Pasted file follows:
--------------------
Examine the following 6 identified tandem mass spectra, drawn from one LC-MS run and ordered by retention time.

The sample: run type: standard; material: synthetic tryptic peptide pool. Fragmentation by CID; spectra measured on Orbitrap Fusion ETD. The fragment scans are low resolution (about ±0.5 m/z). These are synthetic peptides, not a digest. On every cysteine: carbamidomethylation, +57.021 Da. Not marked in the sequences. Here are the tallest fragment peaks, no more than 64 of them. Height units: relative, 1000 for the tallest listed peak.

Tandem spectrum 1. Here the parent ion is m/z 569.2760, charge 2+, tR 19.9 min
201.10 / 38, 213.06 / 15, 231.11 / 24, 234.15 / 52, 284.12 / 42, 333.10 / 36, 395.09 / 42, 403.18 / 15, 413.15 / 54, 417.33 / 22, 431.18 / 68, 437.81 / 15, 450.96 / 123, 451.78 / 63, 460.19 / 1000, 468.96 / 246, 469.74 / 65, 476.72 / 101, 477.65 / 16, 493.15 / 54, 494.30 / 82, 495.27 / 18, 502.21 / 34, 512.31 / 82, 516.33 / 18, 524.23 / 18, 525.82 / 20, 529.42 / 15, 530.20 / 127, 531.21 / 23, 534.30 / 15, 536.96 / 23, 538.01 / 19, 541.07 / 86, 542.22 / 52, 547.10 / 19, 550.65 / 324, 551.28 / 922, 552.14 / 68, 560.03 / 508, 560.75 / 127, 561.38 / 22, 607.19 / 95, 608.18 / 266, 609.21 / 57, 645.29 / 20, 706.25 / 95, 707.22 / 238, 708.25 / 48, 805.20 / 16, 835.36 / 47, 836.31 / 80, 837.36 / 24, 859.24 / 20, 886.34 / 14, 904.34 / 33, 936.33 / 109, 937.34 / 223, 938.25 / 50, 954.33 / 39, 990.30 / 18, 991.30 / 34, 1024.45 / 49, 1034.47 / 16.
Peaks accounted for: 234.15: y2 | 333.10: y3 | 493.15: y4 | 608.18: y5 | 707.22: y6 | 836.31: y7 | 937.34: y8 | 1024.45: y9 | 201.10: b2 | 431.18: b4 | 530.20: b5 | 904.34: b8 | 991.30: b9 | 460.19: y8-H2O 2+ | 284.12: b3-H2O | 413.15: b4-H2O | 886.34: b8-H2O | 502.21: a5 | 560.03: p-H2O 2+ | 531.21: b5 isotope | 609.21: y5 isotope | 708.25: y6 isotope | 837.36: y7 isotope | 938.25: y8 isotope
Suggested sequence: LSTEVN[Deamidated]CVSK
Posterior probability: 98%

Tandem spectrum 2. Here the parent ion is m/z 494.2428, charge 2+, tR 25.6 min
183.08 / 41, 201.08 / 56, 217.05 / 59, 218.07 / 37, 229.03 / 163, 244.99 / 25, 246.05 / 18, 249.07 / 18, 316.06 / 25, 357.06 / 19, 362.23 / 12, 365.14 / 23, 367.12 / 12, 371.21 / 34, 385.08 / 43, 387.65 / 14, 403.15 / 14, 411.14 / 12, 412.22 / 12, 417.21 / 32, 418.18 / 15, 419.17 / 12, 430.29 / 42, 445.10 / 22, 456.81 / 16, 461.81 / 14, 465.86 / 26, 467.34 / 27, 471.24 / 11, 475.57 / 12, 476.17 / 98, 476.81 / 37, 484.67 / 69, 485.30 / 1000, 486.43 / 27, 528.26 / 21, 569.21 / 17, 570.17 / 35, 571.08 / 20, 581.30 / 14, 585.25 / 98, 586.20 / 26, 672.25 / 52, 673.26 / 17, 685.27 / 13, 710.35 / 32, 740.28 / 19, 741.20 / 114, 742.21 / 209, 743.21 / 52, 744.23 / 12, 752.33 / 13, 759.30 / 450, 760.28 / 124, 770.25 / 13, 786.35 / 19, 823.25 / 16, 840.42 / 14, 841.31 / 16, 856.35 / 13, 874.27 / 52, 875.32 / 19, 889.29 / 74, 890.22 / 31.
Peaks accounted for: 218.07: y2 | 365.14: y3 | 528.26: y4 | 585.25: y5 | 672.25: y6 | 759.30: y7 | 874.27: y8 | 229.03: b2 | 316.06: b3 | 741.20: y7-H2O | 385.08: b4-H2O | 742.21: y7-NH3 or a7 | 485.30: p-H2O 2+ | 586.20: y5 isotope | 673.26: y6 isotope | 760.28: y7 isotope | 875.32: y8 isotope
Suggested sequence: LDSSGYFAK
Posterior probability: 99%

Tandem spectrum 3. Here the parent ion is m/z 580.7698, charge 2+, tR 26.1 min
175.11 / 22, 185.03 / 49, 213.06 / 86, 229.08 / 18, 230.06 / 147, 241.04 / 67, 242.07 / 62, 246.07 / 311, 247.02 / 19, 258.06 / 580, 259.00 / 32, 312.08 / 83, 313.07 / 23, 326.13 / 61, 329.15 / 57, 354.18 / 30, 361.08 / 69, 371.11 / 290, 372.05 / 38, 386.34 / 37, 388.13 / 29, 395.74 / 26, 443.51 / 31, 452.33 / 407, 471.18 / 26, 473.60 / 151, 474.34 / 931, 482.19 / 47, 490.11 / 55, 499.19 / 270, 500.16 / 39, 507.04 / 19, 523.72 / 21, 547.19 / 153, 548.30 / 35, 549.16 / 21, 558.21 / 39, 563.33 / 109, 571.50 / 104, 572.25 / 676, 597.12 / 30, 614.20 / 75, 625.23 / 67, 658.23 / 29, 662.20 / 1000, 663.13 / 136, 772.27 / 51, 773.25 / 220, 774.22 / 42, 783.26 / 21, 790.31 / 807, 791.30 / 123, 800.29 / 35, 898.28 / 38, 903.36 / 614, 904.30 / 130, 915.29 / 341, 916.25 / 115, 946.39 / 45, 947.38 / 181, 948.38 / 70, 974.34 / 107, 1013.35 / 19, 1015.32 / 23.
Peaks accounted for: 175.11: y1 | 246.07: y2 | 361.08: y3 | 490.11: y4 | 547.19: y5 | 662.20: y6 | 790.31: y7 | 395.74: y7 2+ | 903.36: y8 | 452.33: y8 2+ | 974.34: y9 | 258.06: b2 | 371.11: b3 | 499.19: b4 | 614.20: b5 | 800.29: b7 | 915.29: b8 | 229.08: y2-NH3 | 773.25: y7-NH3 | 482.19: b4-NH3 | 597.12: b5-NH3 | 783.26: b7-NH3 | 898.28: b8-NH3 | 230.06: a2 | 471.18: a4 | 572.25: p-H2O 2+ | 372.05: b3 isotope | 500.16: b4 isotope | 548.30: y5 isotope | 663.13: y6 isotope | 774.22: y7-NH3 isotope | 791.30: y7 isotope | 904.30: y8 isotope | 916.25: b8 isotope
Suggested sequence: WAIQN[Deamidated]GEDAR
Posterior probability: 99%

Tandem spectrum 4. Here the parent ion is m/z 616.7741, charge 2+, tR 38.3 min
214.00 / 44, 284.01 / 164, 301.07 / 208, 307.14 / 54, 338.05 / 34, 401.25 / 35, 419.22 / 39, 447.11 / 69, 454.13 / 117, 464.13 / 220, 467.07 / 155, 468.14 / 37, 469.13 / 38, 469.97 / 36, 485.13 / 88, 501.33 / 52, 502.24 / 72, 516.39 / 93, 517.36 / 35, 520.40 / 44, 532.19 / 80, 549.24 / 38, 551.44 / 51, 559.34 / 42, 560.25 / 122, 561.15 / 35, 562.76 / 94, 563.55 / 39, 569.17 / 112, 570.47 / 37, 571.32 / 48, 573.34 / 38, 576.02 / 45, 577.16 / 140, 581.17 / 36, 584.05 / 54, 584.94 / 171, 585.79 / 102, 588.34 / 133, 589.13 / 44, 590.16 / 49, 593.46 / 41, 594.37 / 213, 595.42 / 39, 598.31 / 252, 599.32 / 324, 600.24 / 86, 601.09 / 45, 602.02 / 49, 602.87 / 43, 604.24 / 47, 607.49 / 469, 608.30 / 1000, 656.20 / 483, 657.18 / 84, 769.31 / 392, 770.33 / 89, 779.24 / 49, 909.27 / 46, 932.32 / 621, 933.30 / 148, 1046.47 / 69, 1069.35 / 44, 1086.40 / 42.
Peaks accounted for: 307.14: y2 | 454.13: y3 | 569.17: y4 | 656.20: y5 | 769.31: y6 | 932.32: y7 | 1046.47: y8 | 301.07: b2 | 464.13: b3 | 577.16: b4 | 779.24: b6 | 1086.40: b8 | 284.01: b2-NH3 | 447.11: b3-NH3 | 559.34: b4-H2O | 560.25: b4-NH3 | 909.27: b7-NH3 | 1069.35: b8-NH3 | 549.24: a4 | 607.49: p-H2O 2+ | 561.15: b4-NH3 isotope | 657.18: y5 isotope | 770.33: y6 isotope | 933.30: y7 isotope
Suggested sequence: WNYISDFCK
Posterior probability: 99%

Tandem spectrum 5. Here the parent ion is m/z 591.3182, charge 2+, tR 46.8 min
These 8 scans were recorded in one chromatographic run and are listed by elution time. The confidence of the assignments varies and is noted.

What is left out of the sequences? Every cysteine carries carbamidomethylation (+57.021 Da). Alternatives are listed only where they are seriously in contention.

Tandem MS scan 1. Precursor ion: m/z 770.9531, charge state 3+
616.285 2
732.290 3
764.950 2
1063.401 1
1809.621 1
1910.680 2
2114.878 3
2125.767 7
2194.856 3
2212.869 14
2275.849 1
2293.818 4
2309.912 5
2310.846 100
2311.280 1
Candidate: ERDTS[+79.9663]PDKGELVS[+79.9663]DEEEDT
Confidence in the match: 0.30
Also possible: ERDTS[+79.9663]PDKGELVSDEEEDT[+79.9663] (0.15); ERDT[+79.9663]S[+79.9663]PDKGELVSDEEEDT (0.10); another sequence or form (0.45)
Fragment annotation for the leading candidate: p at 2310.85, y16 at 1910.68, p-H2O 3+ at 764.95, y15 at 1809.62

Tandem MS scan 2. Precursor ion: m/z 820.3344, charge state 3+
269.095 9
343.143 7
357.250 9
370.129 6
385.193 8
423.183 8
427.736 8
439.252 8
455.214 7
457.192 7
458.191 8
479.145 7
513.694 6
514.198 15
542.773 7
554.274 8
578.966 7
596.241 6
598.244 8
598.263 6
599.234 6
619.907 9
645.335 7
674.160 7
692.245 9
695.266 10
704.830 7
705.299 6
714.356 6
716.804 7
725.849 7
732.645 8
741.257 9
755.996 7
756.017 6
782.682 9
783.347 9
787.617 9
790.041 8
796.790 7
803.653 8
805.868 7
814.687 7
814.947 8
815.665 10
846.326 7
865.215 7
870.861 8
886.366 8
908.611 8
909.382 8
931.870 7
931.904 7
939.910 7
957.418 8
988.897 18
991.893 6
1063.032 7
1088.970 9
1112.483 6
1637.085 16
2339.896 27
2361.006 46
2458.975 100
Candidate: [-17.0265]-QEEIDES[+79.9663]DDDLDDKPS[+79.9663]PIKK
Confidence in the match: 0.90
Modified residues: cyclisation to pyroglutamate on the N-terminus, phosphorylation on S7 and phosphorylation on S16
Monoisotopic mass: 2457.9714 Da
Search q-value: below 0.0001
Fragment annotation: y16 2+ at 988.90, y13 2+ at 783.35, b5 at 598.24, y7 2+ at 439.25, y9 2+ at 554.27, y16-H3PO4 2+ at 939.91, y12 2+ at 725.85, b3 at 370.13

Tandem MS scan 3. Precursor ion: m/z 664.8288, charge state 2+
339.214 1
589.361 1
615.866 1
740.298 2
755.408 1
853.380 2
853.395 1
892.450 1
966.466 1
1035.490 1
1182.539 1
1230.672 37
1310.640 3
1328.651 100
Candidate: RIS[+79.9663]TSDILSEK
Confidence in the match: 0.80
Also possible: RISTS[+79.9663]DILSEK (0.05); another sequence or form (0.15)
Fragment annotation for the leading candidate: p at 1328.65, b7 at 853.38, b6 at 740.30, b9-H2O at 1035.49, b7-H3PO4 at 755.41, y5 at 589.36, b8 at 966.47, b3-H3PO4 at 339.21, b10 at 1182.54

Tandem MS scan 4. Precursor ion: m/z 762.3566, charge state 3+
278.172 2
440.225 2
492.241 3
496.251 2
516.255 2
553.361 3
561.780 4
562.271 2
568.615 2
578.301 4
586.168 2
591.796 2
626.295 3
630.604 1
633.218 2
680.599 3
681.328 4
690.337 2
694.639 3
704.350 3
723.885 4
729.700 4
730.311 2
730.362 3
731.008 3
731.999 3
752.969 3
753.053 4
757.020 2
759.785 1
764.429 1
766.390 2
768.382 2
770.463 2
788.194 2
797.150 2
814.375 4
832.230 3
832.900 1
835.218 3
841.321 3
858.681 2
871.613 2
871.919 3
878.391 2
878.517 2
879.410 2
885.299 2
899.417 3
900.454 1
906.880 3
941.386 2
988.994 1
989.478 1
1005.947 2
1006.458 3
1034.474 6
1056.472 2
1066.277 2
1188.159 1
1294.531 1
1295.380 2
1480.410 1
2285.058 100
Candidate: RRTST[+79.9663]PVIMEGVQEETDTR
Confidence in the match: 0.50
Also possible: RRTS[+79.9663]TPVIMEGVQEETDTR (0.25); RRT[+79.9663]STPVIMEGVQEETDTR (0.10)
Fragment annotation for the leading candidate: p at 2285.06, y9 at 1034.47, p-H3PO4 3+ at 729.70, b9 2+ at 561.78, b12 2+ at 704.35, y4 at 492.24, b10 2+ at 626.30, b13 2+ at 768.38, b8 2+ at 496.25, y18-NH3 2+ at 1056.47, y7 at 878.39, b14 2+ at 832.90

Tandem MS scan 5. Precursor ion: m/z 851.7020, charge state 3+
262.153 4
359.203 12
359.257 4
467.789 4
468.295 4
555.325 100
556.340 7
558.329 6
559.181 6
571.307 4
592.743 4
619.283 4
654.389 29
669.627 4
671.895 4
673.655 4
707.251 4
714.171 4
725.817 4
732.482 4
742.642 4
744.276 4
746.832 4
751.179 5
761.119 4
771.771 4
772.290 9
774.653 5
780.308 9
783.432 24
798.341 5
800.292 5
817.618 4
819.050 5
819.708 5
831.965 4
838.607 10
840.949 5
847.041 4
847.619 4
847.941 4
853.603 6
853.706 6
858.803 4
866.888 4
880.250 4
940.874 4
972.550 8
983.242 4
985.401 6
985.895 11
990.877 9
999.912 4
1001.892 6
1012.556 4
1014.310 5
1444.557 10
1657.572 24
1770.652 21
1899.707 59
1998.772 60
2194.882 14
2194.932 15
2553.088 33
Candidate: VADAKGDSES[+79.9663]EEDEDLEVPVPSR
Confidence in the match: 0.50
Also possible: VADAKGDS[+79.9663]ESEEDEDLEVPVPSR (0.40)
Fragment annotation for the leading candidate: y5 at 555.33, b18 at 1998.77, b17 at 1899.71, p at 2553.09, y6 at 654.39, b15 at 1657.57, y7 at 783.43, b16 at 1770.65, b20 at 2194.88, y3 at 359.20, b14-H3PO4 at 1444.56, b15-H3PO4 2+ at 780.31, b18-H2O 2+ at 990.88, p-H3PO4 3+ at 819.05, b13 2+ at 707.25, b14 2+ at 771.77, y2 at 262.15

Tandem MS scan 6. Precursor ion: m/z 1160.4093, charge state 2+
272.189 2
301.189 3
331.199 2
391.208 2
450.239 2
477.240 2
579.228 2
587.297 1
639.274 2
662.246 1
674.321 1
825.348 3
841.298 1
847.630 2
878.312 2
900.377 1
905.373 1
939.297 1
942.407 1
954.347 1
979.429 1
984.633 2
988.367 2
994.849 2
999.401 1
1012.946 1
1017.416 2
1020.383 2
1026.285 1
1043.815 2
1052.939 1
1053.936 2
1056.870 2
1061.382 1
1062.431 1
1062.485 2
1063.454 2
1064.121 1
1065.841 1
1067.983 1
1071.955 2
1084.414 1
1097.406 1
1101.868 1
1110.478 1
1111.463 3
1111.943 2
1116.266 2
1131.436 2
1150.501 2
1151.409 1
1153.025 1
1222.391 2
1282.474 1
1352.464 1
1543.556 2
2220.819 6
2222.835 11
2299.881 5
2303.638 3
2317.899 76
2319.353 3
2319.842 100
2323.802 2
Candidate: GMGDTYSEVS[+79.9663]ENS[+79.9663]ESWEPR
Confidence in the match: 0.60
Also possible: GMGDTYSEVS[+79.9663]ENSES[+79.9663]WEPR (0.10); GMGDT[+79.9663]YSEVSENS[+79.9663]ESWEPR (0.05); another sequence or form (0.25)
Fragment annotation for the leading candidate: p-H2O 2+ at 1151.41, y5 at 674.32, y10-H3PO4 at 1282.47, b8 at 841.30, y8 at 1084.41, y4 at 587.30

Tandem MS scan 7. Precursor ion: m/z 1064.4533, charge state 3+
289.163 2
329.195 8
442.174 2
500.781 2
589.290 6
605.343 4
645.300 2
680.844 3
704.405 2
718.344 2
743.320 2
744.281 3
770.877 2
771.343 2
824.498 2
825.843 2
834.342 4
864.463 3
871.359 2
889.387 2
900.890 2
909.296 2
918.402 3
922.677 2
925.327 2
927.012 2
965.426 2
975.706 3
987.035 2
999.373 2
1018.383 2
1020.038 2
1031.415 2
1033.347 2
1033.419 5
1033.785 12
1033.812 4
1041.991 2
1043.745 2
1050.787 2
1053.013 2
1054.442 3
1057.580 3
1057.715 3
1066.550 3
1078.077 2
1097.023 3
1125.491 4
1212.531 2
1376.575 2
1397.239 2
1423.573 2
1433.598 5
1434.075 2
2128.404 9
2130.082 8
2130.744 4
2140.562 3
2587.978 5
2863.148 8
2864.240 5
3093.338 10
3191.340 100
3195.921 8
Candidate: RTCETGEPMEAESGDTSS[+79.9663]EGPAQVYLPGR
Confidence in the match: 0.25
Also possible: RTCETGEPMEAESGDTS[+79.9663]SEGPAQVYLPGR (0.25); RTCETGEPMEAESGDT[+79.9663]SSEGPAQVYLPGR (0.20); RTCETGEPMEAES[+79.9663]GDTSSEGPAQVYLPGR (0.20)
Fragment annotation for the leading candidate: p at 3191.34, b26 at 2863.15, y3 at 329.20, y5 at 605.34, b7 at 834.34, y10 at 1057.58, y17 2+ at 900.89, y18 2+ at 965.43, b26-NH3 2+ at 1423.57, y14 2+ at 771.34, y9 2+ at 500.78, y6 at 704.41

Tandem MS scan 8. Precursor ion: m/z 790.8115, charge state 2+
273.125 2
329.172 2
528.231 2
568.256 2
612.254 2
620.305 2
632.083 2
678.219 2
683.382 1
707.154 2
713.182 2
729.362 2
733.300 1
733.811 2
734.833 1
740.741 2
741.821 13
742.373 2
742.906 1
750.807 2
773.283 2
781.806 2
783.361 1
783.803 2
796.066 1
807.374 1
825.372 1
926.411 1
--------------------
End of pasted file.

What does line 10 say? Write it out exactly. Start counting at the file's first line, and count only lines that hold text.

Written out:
Peaks accounted for: 218.07: y2 | 365.14: y3 | 528.26: y4 | 585.25: y5 | 672.25: y6 | 759.30: y7 | 874.27: y8 | 229.03: b2 | 316.06: b3 | 741.20: y7-H2O | 385.08: b4-H2O | 742.21: y7-NH3 or a7 | 485.30: p-H2O 2+ | 586.20: y5 isotope | 673.26: y6 isotope | 760.28: y7 isotope | 875.32: y8 isotope